Weight-Loss Surgery Alternative?
Stomach Pacemaker May Be Low-Risk Option
WebMD News Archive
Oct. 16, 2003 -- A new "pacemaker" implanted in the stomach may offer obese people another surgery alternative. Early results of the stomach pacemaker show that most patients lose a significant amount of weight.
Researchers say the stomach pacemaker could replace traditional weight-loss surgery in some obese people.
The stomach pacemaker -- known technically as the Implantable Gastric Stimulator -- helps people feel full. And early results show that 80% of patients lose weight after having the device implanted.
The stomach pacemaker is put into place through laparoscopic surgery -- where surgery is performed through several small holes in the abdomen rather than a large opening. An electric lead is implanted in the wall of the stomach and is connected to an electric programming unit that is inserted under the skin of the abdomen.
Exactly how the stomach pacemaker helps people lose weight is unknown, says Scott Shikora, MD, assistant professor of surgery at Tufts University School of Medicine.
It causes people to feel full earlier, but researchers don't know whether this is caused by stimulation of nerves, inhibition of hormones, or stimulation of the muscle of the stomach itself, he tells WebMD.
However, the stimulator offers a novel approach that does not alter gastrointestinal anatomy -- as in traditional weight-loss surgery -- and has been shown to be safe in 450 patients worldwide, according to the researchers.
Shikora and Michael Tarnoff, MD, presented their research at the North American Association for the Study of Obesity annual meeting.
In their study, the stimulator was surgically placed in 30 men and women -- average age 39 -- who were more than 100 pounds overweight. The study was funded by Transneuronix Inc., the manufacturer of the Implantable Gastric Stimulator.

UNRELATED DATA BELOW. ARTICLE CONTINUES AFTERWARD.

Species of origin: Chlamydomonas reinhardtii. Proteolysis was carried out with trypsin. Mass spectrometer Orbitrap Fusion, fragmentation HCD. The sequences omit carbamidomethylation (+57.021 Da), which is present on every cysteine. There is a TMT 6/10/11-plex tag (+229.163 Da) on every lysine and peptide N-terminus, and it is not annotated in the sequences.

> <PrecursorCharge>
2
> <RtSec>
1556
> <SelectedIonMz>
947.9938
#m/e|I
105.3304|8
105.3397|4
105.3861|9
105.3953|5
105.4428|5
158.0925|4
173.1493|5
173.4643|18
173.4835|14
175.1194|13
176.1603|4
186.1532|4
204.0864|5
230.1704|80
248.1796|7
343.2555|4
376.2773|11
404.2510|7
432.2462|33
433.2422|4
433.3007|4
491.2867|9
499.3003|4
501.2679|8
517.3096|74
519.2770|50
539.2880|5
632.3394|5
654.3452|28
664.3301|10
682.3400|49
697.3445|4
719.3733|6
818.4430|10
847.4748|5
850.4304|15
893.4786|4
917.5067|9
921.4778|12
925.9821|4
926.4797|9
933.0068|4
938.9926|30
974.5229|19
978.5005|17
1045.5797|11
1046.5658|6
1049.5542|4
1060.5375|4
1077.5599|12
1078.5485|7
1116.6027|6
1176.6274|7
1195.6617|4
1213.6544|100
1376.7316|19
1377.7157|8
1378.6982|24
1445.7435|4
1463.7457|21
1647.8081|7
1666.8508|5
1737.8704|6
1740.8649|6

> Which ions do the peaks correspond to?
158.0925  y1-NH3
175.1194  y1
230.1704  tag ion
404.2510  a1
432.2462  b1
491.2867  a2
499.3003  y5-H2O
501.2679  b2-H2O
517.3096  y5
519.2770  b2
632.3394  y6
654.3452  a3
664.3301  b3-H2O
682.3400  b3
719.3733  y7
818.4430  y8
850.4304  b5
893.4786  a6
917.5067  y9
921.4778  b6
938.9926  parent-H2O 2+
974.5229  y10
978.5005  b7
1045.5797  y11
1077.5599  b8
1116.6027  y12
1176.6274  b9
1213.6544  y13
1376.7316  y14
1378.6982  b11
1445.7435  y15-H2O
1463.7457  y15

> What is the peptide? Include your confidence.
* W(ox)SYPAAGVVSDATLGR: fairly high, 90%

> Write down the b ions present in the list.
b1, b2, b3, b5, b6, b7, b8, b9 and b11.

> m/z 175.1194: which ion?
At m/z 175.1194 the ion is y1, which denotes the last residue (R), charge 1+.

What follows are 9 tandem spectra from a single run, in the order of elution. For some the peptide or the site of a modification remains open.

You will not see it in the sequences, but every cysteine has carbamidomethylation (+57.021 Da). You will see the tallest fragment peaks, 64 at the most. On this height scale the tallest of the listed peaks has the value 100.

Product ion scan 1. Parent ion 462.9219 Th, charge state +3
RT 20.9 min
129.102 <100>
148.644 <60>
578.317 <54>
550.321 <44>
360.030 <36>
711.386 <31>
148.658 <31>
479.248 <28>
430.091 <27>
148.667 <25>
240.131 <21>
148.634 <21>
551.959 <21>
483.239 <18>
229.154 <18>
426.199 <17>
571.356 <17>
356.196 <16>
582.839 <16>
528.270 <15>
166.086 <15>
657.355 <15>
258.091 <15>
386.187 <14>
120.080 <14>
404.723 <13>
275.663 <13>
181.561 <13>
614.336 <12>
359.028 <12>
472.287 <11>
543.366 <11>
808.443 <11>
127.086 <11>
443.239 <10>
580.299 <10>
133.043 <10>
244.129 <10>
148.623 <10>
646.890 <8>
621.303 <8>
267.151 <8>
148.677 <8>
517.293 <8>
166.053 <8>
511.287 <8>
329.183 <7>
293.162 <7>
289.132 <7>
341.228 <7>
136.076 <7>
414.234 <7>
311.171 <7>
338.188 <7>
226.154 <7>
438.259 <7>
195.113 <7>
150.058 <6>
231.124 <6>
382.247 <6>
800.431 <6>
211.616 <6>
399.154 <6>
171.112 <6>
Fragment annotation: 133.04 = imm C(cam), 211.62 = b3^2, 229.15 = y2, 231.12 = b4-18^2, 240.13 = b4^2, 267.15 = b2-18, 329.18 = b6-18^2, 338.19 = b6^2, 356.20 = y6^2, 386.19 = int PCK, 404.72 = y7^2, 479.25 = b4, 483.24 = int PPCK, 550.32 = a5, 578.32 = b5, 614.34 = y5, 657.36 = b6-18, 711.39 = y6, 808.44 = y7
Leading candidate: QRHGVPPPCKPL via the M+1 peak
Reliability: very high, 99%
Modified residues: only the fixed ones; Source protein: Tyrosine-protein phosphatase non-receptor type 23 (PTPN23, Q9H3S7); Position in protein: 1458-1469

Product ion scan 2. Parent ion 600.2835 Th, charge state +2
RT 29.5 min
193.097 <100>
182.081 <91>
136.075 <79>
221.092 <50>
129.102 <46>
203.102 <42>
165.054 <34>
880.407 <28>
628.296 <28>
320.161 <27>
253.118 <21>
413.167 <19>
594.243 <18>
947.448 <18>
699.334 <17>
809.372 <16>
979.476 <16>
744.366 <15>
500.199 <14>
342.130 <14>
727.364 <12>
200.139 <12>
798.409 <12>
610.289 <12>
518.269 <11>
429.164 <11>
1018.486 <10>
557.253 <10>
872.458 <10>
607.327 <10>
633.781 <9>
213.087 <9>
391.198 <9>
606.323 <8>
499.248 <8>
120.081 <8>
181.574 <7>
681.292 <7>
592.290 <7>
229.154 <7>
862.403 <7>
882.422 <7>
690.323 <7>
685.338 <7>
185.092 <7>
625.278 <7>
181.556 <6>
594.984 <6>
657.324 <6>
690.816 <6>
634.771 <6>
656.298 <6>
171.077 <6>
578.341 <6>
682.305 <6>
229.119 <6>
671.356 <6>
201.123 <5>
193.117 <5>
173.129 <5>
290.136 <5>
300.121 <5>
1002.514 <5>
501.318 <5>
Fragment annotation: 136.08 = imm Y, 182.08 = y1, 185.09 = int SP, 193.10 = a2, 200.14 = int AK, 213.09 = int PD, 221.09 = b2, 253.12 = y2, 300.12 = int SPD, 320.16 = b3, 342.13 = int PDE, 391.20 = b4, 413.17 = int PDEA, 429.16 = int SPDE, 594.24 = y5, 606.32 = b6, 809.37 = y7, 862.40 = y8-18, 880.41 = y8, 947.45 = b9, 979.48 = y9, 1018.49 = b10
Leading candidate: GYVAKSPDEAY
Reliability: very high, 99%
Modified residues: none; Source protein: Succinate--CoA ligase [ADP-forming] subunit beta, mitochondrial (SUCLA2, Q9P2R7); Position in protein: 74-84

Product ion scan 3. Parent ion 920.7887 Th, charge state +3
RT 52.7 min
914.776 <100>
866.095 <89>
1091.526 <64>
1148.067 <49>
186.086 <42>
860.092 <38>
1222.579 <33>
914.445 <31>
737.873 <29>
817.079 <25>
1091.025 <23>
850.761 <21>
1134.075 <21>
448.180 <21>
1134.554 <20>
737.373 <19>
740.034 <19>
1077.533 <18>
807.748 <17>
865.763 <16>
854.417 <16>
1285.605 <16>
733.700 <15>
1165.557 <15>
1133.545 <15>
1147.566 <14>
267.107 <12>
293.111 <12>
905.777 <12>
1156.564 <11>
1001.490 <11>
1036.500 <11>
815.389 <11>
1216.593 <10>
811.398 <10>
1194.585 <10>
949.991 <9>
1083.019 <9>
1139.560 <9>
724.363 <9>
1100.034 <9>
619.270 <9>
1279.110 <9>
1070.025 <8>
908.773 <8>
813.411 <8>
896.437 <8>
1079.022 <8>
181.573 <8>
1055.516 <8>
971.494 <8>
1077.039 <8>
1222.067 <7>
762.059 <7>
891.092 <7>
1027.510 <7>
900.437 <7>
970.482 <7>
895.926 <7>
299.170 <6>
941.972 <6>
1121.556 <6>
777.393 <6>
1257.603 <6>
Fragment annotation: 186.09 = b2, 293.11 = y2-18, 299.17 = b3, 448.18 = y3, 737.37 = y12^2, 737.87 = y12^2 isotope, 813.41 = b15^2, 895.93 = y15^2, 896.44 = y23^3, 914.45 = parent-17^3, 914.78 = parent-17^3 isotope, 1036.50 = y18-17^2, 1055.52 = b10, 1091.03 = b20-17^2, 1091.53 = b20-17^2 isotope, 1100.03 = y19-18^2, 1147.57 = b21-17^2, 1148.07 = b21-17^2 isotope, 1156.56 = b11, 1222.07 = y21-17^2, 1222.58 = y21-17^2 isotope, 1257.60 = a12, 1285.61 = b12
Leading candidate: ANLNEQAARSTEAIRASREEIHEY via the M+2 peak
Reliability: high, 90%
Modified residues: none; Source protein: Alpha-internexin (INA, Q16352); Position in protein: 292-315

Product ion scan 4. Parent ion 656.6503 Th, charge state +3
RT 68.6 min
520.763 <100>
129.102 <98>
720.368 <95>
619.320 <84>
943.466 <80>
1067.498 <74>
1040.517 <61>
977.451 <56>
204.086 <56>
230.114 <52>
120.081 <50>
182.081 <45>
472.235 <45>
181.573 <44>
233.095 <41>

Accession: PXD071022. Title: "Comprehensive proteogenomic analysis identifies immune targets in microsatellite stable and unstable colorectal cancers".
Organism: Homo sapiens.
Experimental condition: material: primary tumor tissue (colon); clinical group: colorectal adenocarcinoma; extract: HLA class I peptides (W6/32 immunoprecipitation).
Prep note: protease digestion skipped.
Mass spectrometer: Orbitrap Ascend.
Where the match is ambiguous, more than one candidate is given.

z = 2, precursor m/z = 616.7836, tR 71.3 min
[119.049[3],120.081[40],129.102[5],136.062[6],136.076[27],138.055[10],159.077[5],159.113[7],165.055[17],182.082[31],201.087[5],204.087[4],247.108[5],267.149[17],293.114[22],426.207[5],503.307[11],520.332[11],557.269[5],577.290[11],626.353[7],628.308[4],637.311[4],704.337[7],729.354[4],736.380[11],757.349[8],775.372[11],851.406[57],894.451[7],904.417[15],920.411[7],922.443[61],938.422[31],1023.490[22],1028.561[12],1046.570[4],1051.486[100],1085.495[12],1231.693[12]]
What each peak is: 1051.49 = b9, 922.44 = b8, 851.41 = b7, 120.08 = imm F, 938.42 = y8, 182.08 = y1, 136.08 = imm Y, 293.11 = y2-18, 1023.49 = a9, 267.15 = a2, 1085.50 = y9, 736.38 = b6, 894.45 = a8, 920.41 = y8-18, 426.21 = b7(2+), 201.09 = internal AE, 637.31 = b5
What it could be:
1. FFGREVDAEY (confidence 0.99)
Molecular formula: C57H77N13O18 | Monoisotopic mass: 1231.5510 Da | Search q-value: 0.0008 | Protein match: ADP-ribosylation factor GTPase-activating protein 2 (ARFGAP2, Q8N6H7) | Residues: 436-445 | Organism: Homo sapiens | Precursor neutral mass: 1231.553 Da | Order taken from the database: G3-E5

Two weeks after surgery, the generators were activated. All 30 patients were successfully implanted with the device with no complications. Electrical parameters were adjusted for the patients based on their individual responses.
Results were available for 15 patients. Of those, 80% lost weight after about 10 months. On average, the amount of weight loss was 19% of excess weight.
Other findings include:
- A 15% drop in appetite before meals
- A 60% increase in fullness between meals
- A 90% increase in satiety at the end of a meal
The stimulator system may evolve into a low-risk and effective alternative to the currently popular weight-loss surgery procedures to treat obesity, Shikora and colleagues conclude.
But it's not likely to replace weight-loss surgery in most people.
For some patients, the stimulator is as good as other types of weight-loss surgery, but overall it is probably going to be less effective, Shikora says. "You are trading a bit of weight loss for safety since [the stimulator] doesn't alter the gastrointestinal tract the way other procedures do."
According to Shikora, a screening algorithm that might accurately predict who this procedure will work for is currently under development.
"The screening algorithm was found to separate responders from nonresponders, and responders had weight loss very much comparable to the other procedures, although this is still investigational," he says.
"We are doing what we hope will be the pivotal study this winter involving approximately 120 patients at five or six research centers. If that demonstrates good results, we will probably get FDA approval within the next couple of years," he says.
With reporting by Emma Hitt, PhD.